Mumbulla Mountain, sacred to the Yuin people, forms the catchment for the pristine waters that feed Wapengo Lake. Our native oysters have grown here for thousands of years and have been farmed since the late 1880s.
The clean waters that flow into Wapengo are filtered by the surrounding national parks, state forests and salt marshes.
We took the opportunity to marry the latest in sustainable aqua-culture techniques with the purest water quality and have created the first certified organic Rock Oyster farm.
Our cultivation techniques are restoring the lake ecology and improving estuarine habitat; the sea grass beds are regenerating because they receive more sunshine. We also source all our infra-structure utilising the best re-cycled or recyclable materials.
Our hand selected multi-award winning oysters are received by individuals and select restaurants in Sydney, Melbourne and regional NSW.
Wapengo Rocks offer the discerning consumer a taste experience that can be described as a unique combination of minerals, salt and delicate creaminess. The mouth feel lingers long after the oyster is gone.
Meet the farmer
My name is Shane Buckley and I’m the proud owner of Wapengo Rocks. We specialise in wild caught native Rock Oysters from Wapengo Lake, situated on the Far South Coast of NSW. We bought the farm in 2007 from Young Bob who has hung around and provided invaluable mentorship. He’s 79 yrs old and still tinkers with the machinations of the farm (and engineers for my crazy ideas).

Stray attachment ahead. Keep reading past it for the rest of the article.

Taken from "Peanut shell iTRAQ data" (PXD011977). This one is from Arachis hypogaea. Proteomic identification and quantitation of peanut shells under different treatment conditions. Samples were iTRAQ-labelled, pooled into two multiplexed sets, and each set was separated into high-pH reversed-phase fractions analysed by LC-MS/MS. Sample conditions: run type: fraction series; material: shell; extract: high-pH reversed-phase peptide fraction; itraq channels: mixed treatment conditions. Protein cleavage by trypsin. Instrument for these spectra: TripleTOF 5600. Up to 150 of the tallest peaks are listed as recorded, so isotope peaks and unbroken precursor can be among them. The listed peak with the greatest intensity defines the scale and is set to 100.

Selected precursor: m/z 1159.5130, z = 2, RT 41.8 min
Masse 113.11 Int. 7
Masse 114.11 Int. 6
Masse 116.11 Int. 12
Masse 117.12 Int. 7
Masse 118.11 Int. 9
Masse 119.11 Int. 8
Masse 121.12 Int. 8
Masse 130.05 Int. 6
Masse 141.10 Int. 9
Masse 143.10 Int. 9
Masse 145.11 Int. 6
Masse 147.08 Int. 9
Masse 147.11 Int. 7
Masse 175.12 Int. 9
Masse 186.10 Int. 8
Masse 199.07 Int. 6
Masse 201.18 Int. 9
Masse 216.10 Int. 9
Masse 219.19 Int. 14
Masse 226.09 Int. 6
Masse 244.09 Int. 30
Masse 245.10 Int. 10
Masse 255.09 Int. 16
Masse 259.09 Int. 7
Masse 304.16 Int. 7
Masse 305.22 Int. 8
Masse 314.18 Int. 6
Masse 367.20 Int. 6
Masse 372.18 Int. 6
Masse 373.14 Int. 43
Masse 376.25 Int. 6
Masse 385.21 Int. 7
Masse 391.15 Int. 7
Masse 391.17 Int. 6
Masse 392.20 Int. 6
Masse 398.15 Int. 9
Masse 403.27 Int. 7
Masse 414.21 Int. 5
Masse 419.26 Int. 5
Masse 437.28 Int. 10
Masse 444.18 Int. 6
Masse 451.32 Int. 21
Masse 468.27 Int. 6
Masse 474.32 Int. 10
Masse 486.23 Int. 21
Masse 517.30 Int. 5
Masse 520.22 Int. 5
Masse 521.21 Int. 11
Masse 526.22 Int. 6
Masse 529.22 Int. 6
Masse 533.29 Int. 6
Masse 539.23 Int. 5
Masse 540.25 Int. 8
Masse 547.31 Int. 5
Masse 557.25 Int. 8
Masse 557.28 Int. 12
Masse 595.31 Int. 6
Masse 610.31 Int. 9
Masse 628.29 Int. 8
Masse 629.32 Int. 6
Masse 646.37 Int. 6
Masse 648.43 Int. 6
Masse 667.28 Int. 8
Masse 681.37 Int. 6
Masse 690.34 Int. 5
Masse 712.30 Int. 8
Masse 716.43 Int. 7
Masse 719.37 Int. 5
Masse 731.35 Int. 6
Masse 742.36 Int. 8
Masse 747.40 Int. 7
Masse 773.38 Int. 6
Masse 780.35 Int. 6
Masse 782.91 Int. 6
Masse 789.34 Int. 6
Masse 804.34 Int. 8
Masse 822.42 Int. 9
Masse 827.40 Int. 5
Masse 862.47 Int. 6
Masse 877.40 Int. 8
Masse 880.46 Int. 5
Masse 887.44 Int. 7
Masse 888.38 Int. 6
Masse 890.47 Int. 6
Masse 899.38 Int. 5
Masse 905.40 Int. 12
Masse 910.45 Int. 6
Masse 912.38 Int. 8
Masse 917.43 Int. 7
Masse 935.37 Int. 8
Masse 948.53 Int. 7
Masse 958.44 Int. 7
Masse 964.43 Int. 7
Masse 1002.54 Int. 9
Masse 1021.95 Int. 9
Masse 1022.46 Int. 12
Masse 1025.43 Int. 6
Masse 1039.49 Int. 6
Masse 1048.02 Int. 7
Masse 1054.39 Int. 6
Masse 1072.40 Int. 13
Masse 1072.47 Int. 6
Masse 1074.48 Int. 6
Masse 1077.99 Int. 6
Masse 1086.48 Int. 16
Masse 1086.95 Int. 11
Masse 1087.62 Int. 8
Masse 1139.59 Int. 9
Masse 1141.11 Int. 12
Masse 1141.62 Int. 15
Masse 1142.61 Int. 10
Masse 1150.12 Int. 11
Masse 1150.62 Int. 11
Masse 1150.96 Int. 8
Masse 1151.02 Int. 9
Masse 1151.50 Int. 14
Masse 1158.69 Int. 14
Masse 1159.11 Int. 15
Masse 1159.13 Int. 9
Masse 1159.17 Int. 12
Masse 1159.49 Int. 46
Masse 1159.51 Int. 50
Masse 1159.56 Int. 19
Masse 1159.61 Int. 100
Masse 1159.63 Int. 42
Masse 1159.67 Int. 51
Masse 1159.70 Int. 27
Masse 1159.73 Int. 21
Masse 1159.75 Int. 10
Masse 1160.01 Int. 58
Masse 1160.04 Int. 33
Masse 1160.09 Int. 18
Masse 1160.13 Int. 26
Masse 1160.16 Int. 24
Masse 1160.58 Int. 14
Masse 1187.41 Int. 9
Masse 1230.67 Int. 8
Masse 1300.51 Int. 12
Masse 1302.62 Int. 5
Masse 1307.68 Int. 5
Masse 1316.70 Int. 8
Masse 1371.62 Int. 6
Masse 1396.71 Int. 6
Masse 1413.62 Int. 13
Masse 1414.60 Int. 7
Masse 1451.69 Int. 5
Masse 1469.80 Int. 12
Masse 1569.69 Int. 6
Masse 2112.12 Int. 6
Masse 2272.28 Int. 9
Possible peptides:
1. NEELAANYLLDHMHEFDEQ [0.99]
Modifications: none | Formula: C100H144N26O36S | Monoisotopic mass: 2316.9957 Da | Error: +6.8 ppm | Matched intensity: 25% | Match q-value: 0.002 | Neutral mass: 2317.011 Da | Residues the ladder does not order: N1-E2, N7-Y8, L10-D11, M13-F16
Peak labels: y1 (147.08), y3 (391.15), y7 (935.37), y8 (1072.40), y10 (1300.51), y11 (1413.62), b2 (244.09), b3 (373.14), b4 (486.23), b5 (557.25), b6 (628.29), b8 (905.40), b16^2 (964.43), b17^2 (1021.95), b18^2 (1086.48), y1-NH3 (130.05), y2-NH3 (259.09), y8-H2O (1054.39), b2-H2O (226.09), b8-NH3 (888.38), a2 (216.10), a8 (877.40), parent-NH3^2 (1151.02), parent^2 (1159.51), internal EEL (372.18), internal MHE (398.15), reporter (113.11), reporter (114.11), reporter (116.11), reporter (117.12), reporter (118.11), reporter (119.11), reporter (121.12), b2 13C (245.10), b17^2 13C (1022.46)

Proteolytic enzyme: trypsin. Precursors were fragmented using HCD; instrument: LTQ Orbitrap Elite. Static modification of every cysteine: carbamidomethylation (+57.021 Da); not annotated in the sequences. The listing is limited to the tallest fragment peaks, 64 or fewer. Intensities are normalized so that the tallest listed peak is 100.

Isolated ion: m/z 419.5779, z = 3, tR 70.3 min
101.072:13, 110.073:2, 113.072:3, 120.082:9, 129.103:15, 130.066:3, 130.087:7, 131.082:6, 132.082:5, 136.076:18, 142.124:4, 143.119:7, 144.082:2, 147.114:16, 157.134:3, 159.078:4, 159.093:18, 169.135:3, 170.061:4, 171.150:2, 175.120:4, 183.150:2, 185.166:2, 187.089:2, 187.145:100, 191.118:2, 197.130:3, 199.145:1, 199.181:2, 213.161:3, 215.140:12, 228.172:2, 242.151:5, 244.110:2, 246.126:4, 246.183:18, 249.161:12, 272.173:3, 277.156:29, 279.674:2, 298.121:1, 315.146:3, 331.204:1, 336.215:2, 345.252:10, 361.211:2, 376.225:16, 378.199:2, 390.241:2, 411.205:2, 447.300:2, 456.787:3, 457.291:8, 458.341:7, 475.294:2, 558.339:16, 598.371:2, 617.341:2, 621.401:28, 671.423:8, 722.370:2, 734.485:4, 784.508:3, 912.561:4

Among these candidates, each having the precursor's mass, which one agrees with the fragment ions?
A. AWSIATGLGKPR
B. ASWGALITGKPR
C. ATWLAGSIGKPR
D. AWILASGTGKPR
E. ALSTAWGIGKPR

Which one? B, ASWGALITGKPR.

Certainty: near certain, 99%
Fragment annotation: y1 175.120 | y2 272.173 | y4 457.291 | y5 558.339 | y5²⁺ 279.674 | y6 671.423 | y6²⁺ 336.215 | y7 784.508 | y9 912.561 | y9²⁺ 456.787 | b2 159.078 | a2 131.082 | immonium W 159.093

Oyster farming has been a part of Wapengo Lake since the 1890s. Evidence of the earliest techniques can be seen along our shoreline with some old rock rows still in place. Today, our infrastructure is quite different.
It’s taken six years to transition standard ‘post and rail’ cultivation techniques to more sustainable practices. We now use only recycled or recyclable materials rather than industry standard treated pine and tar coated sticks. The new floating ‘dynamic long line’ system has less impact on the lake bed and encourages sea grasses to regrow where they previously died off due to over-shading. We’re keen on promoting the restoration of the ecosystem and habitat as much as possible. It’s our obligation and I feel privileged to farm in such a beautiful environment surrounded by State Forests and National Parks.
Our efforts culminated in receiving organic certification from Australian Certified Organic (ACO) in May 2013. That’s how we became Wapengo Rocks Wild Organic Oysters. We’re also involved in industry bodies because we want to see an increase in sustainability (and oyster lovers). Last year we purchased a second farm and we’re working on transforming it too. Oyster farmers must be crazy – it’s back breaking work but a labour of love. Fortunately, oysters aren’t hard to lasso.